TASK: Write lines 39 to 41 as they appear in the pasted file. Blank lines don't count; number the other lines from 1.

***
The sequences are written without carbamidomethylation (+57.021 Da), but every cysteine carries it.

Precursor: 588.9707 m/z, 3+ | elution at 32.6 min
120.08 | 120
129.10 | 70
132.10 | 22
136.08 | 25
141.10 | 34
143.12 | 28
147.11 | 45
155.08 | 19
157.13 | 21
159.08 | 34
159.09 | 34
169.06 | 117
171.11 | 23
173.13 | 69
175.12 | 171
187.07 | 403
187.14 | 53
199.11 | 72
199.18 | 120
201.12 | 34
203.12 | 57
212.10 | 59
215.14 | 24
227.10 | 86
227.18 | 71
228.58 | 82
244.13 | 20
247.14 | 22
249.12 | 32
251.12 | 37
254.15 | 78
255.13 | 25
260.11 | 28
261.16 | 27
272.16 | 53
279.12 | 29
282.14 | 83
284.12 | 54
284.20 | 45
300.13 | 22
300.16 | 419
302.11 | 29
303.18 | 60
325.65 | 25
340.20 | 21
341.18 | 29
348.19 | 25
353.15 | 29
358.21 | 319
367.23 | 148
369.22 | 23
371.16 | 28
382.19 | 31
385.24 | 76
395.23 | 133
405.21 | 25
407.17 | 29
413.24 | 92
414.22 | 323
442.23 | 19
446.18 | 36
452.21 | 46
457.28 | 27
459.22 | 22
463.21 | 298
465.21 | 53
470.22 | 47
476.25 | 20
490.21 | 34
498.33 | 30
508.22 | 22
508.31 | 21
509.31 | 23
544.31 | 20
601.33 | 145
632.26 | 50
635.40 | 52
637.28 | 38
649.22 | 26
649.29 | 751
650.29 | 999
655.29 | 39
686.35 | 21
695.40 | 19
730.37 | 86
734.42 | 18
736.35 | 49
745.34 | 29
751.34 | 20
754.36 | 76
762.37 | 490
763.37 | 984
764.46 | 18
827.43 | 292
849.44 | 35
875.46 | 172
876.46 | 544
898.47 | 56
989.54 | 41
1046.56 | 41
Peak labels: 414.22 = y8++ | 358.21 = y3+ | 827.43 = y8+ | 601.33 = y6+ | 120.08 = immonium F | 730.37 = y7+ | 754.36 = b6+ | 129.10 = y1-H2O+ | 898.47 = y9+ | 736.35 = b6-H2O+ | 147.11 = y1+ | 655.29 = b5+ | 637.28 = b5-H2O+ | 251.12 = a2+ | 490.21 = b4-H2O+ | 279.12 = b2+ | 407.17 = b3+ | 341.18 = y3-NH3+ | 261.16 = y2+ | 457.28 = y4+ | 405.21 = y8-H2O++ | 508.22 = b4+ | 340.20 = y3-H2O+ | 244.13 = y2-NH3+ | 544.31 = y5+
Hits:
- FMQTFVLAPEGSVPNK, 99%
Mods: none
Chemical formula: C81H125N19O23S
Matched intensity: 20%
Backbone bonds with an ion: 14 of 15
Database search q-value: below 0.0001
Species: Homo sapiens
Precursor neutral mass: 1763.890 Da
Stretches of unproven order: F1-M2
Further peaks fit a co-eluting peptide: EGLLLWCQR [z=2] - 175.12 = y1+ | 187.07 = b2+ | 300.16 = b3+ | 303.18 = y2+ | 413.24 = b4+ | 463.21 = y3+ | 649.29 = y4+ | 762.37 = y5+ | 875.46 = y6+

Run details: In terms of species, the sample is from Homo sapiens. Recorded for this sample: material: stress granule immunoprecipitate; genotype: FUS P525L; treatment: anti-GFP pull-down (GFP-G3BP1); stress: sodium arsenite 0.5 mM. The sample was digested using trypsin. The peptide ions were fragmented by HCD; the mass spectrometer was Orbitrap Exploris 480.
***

282.14 | 83
284.12 | 54
284.20 | 45